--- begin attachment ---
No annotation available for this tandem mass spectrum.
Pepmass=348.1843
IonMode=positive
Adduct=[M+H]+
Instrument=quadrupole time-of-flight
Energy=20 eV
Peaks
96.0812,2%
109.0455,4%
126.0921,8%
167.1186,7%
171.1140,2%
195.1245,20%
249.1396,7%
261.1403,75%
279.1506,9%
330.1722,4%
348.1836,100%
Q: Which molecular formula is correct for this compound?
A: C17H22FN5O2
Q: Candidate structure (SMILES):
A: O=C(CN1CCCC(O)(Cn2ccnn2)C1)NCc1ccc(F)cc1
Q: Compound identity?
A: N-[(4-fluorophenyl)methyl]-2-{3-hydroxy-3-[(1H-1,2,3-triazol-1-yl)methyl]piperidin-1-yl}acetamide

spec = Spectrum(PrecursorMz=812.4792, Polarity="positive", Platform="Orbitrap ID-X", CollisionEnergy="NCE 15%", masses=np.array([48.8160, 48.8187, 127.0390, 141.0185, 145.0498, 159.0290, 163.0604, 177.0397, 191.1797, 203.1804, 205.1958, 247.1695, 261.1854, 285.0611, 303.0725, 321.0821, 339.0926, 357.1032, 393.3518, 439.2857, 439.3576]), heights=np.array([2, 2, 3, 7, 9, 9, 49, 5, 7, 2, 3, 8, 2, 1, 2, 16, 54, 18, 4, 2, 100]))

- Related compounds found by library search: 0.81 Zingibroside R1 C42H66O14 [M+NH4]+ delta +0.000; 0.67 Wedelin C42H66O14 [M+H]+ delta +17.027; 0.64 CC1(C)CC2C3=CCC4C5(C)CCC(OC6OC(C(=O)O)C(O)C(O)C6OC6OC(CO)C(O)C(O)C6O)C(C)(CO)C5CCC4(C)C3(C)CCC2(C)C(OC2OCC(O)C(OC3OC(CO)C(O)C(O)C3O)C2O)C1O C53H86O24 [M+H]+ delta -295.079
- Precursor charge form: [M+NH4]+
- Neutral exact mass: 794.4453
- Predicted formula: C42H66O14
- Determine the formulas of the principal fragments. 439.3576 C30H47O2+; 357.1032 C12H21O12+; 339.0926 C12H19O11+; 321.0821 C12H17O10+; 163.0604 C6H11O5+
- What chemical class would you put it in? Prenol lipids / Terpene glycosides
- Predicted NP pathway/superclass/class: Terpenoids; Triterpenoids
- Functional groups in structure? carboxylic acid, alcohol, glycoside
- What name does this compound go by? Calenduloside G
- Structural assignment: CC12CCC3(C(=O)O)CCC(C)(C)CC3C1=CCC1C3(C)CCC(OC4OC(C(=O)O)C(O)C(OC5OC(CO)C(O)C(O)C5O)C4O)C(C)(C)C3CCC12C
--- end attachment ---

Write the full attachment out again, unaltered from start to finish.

No annotation available for this tandem mass spectrum.
Pepmass=348.1843
IonMode=positive
Adduct=[M+H]+
Instrument=quadrupole time-of-flight
Energy=20 eV
Peaks
96.0812,2%
109.0455,4%
126.0921,8%
167.1186,7%
171.1140,2%
195.1245,20%
249.1396,7%
261.1403,75%
279.1506,9%
330.1722,4%
348.1836,100%
Q: Which molecular formula is correct for this compound?
A: C17H22FN5O2
Q: Candidate structure (SMILES):
A: O=C(CN1CCCC(O)(Cn2ccnn2)C1)NCc1ccc(F)cc1
Q: Compound identity?
A: N-[(4-fluorophenyl)methyl]-2-{3-hydroxy-3-[(1H-1,2,3-triazol-1-yl)methyl]piperidin-1-yl}acetamide

spec = Spectrum(PrecursorMz=812.4792, Polarity="positive", Platform="Orbitrap ID-X", CollisionEnergy="NCE 15%", masses=np.array([48.8160, 48.8187, 127.0390, 141.0185, 145.0498, 159.0290, 163.0604, 177.0397, 191.1797, 203.1804, 205.1958, 247.1695, 261.1854, 285.0611, 303.0725, 321.0821, 339.0926, 357.1032, 393.3518, 439.2857, 439.3576]), heights=np.array([2, 2, 3, 7, 9, 9, 49, 5, 7, 2, 3, 8, 2, 1, 2, 16, 54, 18, 4, 2, 100]))

- Related compounds found by library search: 0.81 Zingibroside R1 C42H66O14 [M+NH4]+ delta +0.000; 0.67 Wedelin C42H66O14 [M+H]+ delta +17.027; 0.64 CC1(C)CC2C3=CCC4C5(C)CCC(OC6OC(C(=O)O)C(O)C(O)C6OC6OC(CO)C(O)C(O)C6O)C(C)(CO)C5CCC4(C)C3(C)CCC2(C)C(OC2OCC(O)C(OC3OC(CO)C(O)C(O)C3O)C2O)C1O C53H86O24 [M+H]+ delta -295.079
- Precursor charge form: [M+NH4]+
- Neutral exact mass: 794.4453
- Predicted formula: C42H66O14
- Determine the formulas of the principal fragments. 439.3576 C30H47O2+; 357.1032 C12H21O12+; 339.0926 C12H19O11+; 321.0821 C12H17O10+; 163.0604 C6H11O5+
- What chemical class would you put it in? Prenol lipids / Terpene glycosides
- Predicted NP pathway/superclass/class: Terpenoids; Triterpenoids
- Functional groups in structure? carboxylic acid, alcohol, glycoside
- What name does this compound go by? Calenduloside G
- Structural assignment: CC12CCC3(C(=O)O)CCC(C)(C)CC3C1=CCC1C3(C)CCC(OC4OC(C(=O)O)C(O)C(OC5OC(CO)C(O)C(O)C5O)C4O)C(C)(C)C3CCC12C